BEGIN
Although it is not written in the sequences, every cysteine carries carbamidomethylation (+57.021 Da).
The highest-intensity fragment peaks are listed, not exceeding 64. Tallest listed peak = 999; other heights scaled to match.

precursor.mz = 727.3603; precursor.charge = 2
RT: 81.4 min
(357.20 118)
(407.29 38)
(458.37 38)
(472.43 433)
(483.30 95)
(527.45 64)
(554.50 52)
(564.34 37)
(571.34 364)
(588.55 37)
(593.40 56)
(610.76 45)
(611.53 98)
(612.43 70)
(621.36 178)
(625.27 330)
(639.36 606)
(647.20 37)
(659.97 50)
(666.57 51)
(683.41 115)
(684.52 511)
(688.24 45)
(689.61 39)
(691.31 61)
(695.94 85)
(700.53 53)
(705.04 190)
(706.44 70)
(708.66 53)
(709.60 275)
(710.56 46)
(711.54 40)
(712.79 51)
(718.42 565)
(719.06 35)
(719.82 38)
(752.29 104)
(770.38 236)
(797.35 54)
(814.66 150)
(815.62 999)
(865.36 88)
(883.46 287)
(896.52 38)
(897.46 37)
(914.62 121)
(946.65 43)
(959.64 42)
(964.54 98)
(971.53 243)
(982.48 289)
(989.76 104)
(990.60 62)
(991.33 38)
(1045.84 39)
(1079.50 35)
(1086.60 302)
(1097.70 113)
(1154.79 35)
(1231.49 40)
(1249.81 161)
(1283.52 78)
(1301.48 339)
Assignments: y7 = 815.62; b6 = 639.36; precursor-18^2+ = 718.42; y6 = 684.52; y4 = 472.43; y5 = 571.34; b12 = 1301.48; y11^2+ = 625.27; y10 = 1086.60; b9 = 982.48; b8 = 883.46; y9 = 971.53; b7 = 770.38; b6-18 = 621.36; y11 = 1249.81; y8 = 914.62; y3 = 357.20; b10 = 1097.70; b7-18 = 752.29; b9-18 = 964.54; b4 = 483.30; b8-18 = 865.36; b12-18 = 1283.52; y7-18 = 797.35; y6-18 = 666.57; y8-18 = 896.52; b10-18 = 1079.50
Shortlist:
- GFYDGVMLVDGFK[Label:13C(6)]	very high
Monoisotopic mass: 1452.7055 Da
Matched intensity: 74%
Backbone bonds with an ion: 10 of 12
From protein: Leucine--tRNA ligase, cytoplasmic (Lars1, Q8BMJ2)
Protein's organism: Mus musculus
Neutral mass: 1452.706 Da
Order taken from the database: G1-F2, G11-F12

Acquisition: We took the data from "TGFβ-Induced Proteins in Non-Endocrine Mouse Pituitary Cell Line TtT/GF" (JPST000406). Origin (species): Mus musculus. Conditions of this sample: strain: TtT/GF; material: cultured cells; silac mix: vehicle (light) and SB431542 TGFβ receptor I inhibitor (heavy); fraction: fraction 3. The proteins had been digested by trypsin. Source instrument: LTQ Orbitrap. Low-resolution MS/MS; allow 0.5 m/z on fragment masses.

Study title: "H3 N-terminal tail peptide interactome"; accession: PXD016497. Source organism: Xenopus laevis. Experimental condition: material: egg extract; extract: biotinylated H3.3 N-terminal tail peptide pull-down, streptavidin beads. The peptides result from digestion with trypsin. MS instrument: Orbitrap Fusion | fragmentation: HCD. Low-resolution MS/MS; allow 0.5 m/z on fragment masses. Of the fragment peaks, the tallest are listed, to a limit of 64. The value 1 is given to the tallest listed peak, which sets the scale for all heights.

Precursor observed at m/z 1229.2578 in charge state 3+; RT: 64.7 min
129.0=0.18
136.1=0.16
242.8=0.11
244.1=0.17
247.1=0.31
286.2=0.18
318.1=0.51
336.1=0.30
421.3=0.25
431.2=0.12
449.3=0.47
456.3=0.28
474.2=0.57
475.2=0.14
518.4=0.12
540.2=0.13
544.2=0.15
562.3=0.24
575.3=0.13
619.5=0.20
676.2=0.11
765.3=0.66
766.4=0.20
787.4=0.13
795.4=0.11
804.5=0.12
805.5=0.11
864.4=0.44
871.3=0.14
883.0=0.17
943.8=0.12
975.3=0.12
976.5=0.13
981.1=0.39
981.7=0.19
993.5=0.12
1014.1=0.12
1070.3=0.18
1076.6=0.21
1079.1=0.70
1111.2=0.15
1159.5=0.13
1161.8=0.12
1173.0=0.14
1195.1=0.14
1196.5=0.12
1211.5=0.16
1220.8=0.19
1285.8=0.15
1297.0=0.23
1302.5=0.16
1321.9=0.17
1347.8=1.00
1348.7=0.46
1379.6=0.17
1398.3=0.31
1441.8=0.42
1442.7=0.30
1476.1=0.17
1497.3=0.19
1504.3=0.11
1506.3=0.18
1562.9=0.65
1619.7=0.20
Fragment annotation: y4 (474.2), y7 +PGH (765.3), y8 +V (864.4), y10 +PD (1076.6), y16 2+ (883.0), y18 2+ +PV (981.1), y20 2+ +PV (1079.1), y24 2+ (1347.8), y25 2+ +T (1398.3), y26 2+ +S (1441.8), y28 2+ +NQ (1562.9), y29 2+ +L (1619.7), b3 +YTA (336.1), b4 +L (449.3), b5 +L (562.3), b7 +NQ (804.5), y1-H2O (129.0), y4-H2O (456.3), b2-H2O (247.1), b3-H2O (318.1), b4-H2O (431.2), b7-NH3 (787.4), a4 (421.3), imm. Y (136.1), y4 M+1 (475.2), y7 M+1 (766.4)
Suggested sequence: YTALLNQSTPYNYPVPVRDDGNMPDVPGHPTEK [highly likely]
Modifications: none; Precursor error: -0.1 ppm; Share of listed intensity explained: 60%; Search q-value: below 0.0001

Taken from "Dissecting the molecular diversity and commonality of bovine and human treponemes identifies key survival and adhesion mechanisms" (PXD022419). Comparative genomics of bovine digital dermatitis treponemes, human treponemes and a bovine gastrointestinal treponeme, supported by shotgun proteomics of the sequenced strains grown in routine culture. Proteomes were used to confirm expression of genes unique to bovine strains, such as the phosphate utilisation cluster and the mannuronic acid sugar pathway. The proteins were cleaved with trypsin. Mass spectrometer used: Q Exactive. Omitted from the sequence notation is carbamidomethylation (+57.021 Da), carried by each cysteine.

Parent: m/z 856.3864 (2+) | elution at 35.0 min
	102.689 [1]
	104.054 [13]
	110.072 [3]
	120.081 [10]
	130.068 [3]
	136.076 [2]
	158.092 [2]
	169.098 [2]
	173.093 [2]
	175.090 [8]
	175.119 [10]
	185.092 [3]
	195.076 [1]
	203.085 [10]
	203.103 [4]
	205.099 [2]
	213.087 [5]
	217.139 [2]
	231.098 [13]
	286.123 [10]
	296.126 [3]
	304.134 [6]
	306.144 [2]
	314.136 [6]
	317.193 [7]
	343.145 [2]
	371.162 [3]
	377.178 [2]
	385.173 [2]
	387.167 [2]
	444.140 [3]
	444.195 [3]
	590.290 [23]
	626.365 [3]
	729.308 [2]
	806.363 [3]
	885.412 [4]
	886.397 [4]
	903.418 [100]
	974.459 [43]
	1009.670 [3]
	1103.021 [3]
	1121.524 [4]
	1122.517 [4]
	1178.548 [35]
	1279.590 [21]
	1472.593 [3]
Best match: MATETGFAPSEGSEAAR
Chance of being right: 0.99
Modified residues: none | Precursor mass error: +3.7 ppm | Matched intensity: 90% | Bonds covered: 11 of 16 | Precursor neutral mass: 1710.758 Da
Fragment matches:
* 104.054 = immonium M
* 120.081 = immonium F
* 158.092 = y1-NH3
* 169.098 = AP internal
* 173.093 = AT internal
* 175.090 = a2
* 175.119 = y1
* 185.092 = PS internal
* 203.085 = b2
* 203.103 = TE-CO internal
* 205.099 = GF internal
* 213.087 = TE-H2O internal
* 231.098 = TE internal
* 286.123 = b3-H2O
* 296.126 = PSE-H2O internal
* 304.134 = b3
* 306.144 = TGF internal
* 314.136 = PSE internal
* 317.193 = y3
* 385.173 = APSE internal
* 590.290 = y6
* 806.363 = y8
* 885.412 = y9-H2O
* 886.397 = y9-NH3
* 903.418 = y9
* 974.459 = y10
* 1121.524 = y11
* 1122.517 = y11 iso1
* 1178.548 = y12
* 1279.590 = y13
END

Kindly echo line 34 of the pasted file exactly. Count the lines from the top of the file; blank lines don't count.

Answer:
(708.66 53)